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Praise for the “Mapmaker’s Daughter”
“Laurel Corona authoritatively gives the Jewish oppression in fifteenth century Spain a human face and heart in Amalia Riba … Peopled with historic figures, her story soars from loneliness to love, tenderness to horror, and from despair to courage. Sentences of startling, hard-won wisdom leap from the page and command our memories not to forget them.”
–Susan Vreeland, NYT bestselling author of Luncheon of the Boating Party
“A close look at the great costs and greater rewards of being true to who you really are. … A delight.” –Margaret George, NYT bestselling author of Elizabeth I
“I love THE MAPMAKER’S DAUGHTER: its compelling, very human characters; its exciting story of exile and love; the heart-rending look it provides into the trials and tribulations of being Jewish and its empowering message of being true to oneself.” –Sherry Jones, author of The Jewel of the Medina and Four Sisters, All Queens.
“Well-researched, evocative, and a pleasure to read” —Mitchell James Kaplan, award-winning author of BY FIRE, BY WATER
About the Book
In 1492, Amalia sits in an empty room, waiting for soldiers to take her away. A converso forced to hide her religion from the outside world, she is the last in a long line of Jewish mapmakers, whose services to the court were so valuable that their religion had been tolerated by Muslims and Christians alike. But times have changed. When King Ferdinand and Queen Isabella conquer Granada, the last holdout of Muslim rule in Spain, they issue an order expelling all Jews who refused to convert to Christianity.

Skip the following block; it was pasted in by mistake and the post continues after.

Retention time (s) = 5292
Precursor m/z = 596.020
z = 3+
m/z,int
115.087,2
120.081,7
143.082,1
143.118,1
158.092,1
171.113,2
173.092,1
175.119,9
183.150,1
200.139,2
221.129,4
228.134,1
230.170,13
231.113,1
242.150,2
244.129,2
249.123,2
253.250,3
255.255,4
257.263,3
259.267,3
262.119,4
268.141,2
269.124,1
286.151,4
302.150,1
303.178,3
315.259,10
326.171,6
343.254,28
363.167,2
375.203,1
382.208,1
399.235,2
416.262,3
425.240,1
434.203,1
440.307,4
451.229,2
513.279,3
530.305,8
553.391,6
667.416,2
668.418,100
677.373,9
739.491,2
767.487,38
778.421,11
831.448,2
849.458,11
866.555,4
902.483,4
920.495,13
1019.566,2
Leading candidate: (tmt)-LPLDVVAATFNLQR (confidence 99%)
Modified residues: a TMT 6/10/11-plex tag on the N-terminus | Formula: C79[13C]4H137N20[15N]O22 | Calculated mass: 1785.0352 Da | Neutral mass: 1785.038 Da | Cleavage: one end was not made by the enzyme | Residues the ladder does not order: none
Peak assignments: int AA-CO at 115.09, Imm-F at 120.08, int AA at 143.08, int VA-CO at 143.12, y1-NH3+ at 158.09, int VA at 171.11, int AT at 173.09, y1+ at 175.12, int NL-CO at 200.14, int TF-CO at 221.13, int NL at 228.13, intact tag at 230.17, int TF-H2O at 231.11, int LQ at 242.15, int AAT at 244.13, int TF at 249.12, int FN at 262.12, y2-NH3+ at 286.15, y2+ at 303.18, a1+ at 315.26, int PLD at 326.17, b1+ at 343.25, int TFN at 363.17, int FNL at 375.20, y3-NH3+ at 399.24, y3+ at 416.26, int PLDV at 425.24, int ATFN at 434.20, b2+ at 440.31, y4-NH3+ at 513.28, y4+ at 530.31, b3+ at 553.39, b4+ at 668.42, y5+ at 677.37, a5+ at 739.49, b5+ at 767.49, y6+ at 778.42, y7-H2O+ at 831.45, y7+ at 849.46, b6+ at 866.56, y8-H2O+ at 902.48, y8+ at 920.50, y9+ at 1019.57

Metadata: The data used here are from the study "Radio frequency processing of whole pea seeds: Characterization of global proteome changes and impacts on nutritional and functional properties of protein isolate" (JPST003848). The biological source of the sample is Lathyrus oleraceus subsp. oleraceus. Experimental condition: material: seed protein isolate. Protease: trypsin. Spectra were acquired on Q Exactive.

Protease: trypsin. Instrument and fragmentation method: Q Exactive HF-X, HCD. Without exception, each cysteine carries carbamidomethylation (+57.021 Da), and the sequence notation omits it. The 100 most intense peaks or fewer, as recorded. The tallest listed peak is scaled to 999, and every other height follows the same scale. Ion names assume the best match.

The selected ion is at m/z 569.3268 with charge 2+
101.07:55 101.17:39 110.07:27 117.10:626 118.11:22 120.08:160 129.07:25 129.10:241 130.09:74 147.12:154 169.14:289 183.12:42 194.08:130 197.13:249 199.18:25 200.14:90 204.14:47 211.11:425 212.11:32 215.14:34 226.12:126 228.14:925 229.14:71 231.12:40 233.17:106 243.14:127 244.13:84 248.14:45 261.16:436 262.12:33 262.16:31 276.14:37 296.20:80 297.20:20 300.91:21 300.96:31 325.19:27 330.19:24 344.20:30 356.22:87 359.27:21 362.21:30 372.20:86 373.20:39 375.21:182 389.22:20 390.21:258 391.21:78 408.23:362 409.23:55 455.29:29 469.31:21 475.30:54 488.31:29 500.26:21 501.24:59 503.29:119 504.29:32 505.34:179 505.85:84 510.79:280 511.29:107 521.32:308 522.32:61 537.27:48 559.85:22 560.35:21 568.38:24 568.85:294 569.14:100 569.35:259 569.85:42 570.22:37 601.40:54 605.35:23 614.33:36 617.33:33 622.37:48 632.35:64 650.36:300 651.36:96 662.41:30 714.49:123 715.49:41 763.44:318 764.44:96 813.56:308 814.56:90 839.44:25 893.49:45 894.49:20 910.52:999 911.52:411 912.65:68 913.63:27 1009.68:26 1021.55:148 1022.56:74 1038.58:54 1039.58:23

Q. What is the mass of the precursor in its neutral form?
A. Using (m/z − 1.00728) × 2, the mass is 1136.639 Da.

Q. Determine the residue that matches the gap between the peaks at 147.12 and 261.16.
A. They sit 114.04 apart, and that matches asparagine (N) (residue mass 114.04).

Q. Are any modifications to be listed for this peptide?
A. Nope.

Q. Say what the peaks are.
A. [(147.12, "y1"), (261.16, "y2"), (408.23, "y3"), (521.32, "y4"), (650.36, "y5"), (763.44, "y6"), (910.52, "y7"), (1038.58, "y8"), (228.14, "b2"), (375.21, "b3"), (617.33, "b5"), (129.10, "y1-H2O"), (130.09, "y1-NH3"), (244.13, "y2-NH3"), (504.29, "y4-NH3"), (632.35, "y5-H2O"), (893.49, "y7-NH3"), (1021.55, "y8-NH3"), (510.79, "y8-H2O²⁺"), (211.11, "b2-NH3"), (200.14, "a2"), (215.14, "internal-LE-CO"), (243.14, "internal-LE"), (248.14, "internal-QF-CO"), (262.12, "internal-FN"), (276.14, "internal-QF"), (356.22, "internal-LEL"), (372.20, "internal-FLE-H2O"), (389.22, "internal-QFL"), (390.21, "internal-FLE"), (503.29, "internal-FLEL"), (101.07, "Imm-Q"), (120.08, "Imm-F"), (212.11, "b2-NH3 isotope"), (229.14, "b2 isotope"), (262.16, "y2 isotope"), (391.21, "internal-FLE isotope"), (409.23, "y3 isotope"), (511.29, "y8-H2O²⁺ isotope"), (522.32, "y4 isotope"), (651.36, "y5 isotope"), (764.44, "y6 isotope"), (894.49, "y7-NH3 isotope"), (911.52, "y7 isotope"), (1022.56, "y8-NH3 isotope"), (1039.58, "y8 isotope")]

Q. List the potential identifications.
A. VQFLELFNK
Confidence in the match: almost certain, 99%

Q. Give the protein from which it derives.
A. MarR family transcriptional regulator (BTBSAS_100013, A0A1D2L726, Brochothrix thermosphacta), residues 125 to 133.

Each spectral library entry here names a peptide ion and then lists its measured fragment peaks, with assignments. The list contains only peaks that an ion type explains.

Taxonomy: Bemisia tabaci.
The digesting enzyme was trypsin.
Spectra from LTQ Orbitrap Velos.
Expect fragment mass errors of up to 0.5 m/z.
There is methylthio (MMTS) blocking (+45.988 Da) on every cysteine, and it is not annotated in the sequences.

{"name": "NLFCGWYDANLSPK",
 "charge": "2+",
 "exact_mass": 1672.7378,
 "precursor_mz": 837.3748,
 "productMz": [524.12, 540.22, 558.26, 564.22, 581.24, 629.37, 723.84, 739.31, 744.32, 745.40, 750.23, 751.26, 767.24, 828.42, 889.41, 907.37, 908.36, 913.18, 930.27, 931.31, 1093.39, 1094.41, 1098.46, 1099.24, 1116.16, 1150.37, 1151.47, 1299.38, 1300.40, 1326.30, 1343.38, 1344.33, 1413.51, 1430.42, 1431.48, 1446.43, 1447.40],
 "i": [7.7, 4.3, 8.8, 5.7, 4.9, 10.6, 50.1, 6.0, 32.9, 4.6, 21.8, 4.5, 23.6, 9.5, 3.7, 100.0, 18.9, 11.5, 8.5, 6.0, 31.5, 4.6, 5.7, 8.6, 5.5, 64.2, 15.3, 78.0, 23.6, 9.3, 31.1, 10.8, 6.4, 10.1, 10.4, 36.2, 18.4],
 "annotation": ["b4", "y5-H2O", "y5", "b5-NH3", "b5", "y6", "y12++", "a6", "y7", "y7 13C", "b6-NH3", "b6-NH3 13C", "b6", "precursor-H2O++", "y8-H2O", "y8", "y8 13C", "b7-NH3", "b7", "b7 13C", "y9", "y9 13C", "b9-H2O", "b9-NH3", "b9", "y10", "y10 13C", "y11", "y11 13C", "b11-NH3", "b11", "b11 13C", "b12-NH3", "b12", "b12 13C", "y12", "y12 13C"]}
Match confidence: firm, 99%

As Amalia looks back on her eventful life, we witness history in the making—the bustling court of Henry the Navigator, great discoveries in science and art, the fall of Muslim Granada, the horrors of the Spanish Inquisition. And we watch as Amalia decides whether to relinquish what’s left of her true self, or risk her life preserving it.
Exploring an under-published period in history, “The Mapmaker’s Daughter” is a sweeping saga of faith, family and identity that shows how the past shapes our map of life.
About the Author
Laurel Corona is a frequent speaker on Jewish life and literature, and is member of the Brandeis National Committee, the National Council of Jewish Women, and Hadassah. She has taught at San Diego State University, the University of California at San Diego, and San Diego City College, where she is a professor of English and Humanities. She lives in San Diego. Website: www.laurelcorona.com